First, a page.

LIVE: Watch 10pm news on WHNT News 19

POLL: Who do you think won the final presidential debate? Check the facts and VOTE!

LAS VEGAS (CNN) — Donald Trump and Hillary Clinton faced off one final time in a prime-time debate Wednesday night before voters go to the polls next month.

Attempts at landing big blows in past debates have been fraught with misleading statements and inaccuracies — particularly from Trump, the brash billionaire who has repeatedly spurned the truth in past debates and on the campaign trail.

Here’s CNN’s quick take fact checks of Wednesday’s debate:

Trump: “I did not say” women accusers were not attractive enough

REALITY CHECK: False

Trump slammed several women who accused him of groping or kissing them without their consent, including suggesting they were too unattractive for him to assault. “When you looked at that horrible woman last night, you said, ‘I don’t think so,” Trump said of one woman. “Look at her…I don’t think so,” He said of another.

Trump: Sexual assault and misconduct allegations against me “largely debunked”

REALITY CHECK: False

Nearly a dozen women have accused Trump of groping or kissing them without their consent. The allegations have been neither proven nor debunked.

Clinton: Trump is “first candidate ever to run for president in the last 40-plus years who has not released his tax returns.”

REALITY CHECK: Mostly true

Every major party nominee since the 1976 election has released their tax returns. Gerald Ford, the 1976 Republican nominee, did not release his tax returns. He only released a summary of his tax information. Trump has refused to release his tax returns, citing a federal audit that does not prevent him from doing so.

Clinton: Trump “used undocumented labor to build Trump Tower”

REALITY CHECK: Mostly true

As part of a class-action lawsuit against Trump, undocumented Polish workers alleged Trump hired them to help build Trump Tower. Trump has also been accused of using undocumented labor at other properties of his. He has repeatedly denied the allegations. But Trump was sued on the workers’ behalf. Trump denied knowing the workers were undcoumented since the hiring was made by a contracting company. Trump eventually settled out of court.

Trump: “6 billion dollars was missing from the State Department”

REALITY CHECK: False

The State Department Inspector General said in March 2014 $6 billion of contracts “were incomplete or could not be located.” As some jumped to the conclusion that the sum was missing, the Inspector General said: “Some have concluded based on this that $6 billion is missing. The alert, however, did not draw that conclusion.” It was simply pointing to incomplete paperwork.

Clinton: Trump didn’t apologize for insulting comments

REALITY CHECK: True

Clinton argued that Trump never apologized for attacking the parents of a slain US soldier; for calling a judge “biased against him” because of his Mexican heritage; for mocking a disabled reporter; and for questioning President Barack Obama’s birthplace. Trump never apologized for any of those statements.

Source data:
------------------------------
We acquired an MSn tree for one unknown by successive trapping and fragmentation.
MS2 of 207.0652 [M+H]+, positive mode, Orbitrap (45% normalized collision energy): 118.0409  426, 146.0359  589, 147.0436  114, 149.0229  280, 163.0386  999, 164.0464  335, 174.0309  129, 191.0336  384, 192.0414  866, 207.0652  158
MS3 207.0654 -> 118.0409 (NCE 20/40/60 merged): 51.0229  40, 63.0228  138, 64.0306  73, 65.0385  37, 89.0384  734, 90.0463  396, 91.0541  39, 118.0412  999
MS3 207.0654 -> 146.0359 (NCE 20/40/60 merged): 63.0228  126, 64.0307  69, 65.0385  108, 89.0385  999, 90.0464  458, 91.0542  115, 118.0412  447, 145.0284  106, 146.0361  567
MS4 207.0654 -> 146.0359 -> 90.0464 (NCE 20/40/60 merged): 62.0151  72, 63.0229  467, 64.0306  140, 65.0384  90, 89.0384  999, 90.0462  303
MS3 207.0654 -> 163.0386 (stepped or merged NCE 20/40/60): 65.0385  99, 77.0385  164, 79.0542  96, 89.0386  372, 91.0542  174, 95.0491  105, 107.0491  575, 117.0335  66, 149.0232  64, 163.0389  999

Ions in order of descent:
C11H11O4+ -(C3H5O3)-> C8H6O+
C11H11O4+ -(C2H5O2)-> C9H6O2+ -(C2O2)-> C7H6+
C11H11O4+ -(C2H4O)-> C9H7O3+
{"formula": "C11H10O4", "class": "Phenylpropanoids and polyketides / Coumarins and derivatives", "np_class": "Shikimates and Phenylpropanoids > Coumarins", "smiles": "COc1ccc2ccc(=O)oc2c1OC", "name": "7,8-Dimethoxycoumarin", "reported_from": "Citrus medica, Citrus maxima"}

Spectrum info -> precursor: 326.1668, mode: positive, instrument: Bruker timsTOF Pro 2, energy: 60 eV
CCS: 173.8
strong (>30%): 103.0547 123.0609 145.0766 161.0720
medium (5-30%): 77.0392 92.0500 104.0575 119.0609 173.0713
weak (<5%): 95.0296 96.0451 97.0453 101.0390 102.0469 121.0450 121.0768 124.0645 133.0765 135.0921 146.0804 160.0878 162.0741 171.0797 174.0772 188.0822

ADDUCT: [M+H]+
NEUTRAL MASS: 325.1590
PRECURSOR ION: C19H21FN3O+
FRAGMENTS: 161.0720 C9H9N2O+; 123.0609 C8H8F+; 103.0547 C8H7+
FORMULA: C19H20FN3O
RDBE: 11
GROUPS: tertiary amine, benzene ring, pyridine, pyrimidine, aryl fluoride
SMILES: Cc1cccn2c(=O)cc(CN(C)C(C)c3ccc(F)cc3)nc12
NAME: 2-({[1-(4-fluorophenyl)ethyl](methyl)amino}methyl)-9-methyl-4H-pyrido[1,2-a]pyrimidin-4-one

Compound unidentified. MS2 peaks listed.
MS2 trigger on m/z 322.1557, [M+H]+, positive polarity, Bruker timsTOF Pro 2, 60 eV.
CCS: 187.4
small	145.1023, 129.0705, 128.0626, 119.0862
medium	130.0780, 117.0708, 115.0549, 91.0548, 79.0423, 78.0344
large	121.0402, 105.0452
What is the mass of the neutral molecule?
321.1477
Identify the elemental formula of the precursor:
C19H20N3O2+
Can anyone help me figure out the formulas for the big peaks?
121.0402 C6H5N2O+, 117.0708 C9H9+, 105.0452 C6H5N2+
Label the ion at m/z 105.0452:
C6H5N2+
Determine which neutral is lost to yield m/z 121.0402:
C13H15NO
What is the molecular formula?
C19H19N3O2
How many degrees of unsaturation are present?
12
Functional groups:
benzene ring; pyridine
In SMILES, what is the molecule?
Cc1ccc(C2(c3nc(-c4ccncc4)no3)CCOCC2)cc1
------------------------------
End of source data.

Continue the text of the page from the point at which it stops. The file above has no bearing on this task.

Trump: Never called for more countries to have nuclear weapons

REALITY CHECK: False

Trump said last spring that other countries, particularly Japan, should be allowed to obtain nuclear weapons. “Maybe they would in fact be better off if they defend themselves from North Korea,” Trump said in an April interview, adding “including with nukes.”

Clinton: “He said there should be some form of punishment” for abortions

REALITY CHECK: True

Trump said in March that “there has to be some form of punishment” for women who get abortions should the practice be outlawed. Hours later, he reversed course and said only the abortion provider, such as a doctor, should be punished.

Trump: Justice Ginsburg apologized for comments about me

REALITY CHECK: True

Justice Ruth Bader Ginsburg apologized in July after criticizing Trump as a “faker” and for having “really no consistency about him.” She later said her remarks were “ill-advised.”

Clinton: 33,000 people killed by guns annually

REALITY CHECK: True, but misleading

According to data from the Centers for Disease Control and Prevention, there were 33,599 people killed by firearms in 2014, the latest year for which the data is available. However, the number includes suicides, unintentional deaths, and incidents with undetermined intent as well as violence-related firearm deaths (homicide and legal intervention). In 2014, 11,409 people were killed in gun violence-related deaths by homicide or legal intervention. The CDC reports 586 unintentional deaths by firearms that year, and they also report 270 deaths where the intent was undetermined.

Trump denies supporting Iraq war

REALITY CHECK: False

“Wrong,” Trump said when Clinton accused him of supporting the Iraq War. But Trump was on the record as supportive of the Iraq War as early as a month before Congress voted to authorize military force in Iraq and even soon after the invasion. He didn’t express his outright opposition to the war until more than a year later, in an August 2004 interview.